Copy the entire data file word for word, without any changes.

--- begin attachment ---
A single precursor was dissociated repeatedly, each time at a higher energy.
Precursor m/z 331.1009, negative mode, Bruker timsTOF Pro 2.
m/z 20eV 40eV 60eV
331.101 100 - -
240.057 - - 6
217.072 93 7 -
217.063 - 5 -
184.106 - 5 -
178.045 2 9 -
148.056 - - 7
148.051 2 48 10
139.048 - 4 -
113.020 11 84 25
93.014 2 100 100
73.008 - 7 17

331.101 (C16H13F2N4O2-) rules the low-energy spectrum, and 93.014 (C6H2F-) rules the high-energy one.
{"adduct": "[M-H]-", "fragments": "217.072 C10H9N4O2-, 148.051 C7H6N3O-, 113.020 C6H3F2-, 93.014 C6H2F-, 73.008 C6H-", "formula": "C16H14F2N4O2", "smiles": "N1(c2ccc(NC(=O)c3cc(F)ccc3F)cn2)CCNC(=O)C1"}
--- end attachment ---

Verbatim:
A single precursor was dissociated repeatedly, each time at a higher energy.
Precursor m/z 331.1009, negative mode, Bruker timsTOF Pro 2.
m/z 20eV 40eV 60eV
331.101 100 - -
240.057 - - 6
217.072 93 7 -
217.063 - 5 -
184.106 - 5 -
178.045 2 9 -
148.056 - - 7
148.051 2 48 10
139.048 - 4 -
113.020 11 84 25
93.014 2 100 100
73.008 - 7 17

331.101 (C16H13F2N4O2-) rules the low-energy spectrum, and 93.014 (C6H2F-) rules the high-energy one.
{"adduct": "[M-H]-", "fragments": "217.072 C10H9N4O2-, 148.051 C7H6N3O-, 113.020 C6H3F2-, 93.014 C6H2F-, 73.008 C6H-", "formula": "C16H14F2N4O2", "smiles": "N1(c2ccc(NC(=O)c3cc(F)ccc3F)cn2)CCNC(=O)C1"}